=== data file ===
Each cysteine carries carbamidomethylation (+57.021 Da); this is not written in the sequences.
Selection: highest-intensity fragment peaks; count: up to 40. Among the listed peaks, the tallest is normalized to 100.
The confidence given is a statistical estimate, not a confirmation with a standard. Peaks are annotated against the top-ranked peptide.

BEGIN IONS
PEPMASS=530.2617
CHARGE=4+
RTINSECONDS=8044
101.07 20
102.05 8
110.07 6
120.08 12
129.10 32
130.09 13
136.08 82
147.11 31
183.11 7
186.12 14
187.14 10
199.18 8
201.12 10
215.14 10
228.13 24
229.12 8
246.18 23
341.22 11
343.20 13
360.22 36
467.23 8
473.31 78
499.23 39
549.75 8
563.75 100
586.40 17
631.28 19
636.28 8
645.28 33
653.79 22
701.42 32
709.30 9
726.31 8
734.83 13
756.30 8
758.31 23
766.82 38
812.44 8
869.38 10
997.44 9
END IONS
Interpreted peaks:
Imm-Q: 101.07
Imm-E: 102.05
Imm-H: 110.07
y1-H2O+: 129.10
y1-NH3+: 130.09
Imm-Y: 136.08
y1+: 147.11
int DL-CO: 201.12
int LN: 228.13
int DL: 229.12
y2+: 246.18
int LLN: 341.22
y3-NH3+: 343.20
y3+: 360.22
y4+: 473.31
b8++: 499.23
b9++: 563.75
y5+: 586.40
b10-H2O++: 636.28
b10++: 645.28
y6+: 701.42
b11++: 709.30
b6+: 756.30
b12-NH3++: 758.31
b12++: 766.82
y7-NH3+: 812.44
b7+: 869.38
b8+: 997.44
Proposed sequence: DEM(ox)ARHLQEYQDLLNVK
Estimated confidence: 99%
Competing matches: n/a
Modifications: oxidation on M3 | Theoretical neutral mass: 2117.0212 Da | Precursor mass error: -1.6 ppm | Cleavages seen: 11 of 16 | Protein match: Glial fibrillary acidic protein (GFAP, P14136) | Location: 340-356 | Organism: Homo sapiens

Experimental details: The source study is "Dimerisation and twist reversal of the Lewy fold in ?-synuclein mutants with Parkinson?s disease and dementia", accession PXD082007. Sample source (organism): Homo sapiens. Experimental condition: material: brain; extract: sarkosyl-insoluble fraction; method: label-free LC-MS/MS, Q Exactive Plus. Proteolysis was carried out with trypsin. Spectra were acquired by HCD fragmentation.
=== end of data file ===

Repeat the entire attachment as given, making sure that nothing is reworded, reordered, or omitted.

Each cysteine carries carbamidomethylation (+57.021 Da); this is not written in the sequences.
Selection: highest-intensity fragment peaks; count: up to 40. Among the listed peaks, the tallest is normalized to 100.
The confidence given is a statistical estimate, not a confirmation with a standard. Peaks are annotated against the top-ranked peptide.

BEGIN IONS
PEPMASS=530.2617
CHARGE=4+
RTINSECONDS=8044
101.07 20
102.05 8
110.07 6
120.08 12
129.10 32
130.09 13
136.08 82
147.11 31
183.11 7
186.12 14
187.14 10
199.18 8
201.12 10
215.14 10
228.13 24
229.12 8
246.18 23
341.22 11
343.20 13
360.22 36
467.23 8
473.31 78
499.23 39
549.75 8
563.75 100
586.40 17
631.28 19
636.28 8
645.28 33
653.79 22
701.42 32
709.30 9
726.31 8
734.83 13
756.30 8
758.31 23
766.82 38
812.44 8
869.38 10
997.44 9
END IONS
Interpreted peaks:
Imm-Q: 101.07
Imm-E: 102.05
Imm-H: 110.07
y1-H2O+: 129.10
y1-NH3+: 130.09
Imm-Y: 136.08
y1+: 147.11
int DL-CO: 201.12
int LN: 228.13
int DL: 229.12
y2+: 246.18
int LLN: 341.22
y3-NH3+: 343.20
y3+: 360.22
y4+: 473.31
b8++: 499.23
b9++: 563.75
y5+: 586.40
b10-H2O++: 636.28
b10++: 645.28
y6+: 701.42
b11++: 709.30
b6+: 756.30
b12-NH3++: 758.31
b12++: 766.82
y7-NH3+: 812.44
b7+: 869.38
b8+: 997.44
Proposed sequence: DEM(ox)ARHLQEYQDLLNVK
Estimated confidence: 99%
Competing matches: n/a
Modifications: oxidation on M3 | Theoretical neutral mass: 2117.0212 Da | Precursor mass error: -1.6 ppm | Cleavages seen: 11 of 16 | Protein match: Glial fibrillary acidic protein (GFAP, P14136) | Location: 340-356 | Organism: Homo sapiens

Experimental details: The source study is "Dimerisation and twist reversal of the Lewy fold in ?-synuclein mutants with Parkinson?s disease and dementia", accession PXD082007. Sample source (organism): Homo sapiens. Experimental condition: material: brain; extract: sarkosyl-insoluble fraction; method: label-free LC-MS/MS, Q Exactive Plus. Proteolysis was carried out with trypsin. Spectra were acquired by HCD fragmentation.